|Scientific name||Erica tetralix – Schoenus nigricans bog|
|Common name||Cross-leaved Heath – Black Bog-rush bog|
Download full pdf synopsis: BG2D
The bulk of the field layer in this rather diverse community is composed of a mixture of Calluna vulgaris, Molinia caerulea, Eriophorum angustifolium and Schoenus nigricans. Other vascular plant constants are Erica tetralix, Narthecium ossifragum, Drosera rotundifolia, Potentilla erecta, Trichophorum cespitosum/germanicum and Rhynchospora alba. There is good cover of Sphagnum species in the bryophyte layer with Sphagnum capillifolium, Sphagnum tenellum and Sphagnum papillosum all being constants, alongside Racomitrium lanuginosum, Hypnum jutlandicum and Pleurozia purpurea. Lichens are also characteristic of this vegetation with Cladonia uncialis and Cladonia portentosa usually found here.
This is a community of lowland blanket bogs occurring on deep, acidic and wet peat soils of poor fertility.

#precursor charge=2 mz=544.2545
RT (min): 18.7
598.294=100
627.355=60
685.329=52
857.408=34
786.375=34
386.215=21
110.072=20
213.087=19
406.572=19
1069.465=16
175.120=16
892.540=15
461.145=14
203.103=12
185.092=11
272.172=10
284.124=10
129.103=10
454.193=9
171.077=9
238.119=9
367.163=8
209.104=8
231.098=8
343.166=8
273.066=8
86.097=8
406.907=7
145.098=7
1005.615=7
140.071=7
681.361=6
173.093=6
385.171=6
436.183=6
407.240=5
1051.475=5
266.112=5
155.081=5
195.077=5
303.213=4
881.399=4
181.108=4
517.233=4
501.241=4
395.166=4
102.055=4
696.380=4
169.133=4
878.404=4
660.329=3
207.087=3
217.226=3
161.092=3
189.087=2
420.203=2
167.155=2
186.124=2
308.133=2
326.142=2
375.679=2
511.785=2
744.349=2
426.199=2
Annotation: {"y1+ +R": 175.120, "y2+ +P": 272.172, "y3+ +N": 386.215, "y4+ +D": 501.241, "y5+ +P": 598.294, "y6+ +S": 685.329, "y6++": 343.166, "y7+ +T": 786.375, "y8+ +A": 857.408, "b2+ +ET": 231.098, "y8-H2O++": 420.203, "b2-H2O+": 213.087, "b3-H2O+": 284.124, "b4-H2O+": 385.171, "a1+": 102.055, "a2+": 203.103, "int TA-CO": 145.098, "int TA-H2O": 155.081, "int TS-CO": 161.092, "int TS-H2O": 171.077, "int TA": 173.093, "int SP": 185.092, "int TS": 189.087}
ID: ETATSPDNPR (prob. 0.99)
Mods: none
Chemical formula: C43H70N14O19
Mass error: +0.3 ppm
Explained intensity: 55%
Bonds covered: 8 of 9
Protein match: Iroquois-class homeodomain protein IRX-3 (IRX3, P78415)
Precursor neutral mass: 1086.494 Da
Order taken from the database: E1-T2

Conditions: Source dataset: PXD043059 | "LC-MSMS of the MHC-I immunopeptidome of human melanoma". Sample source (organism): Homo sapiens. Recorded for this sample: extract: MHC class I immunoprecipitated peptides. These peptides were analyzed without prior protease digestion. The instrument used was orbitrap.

No sub-communities have been described for this community.
Schoenus nigricans is a constant species in two other communities. The BG1C Schoenus nigricans – Eriophorum angustifolium bog community differs in being somewhat degraded with a sparser field layer and significantly less Sphagnum. In the HE4C Molinia caerulea – Schoenus nigricans bog/heath, the two titular species dominate the field layer.
This is a moderately species-rich bog community, which corresponds closely with EU HD Annex I habitat 7130 Blanket bog (active)*.
These bogs are often used for turf-cutting, either by hand or machine. They may also be used as rough grazing land, typically for sheep, which can lead to overgrazing. The other main threats are erosion, burning and afforestation.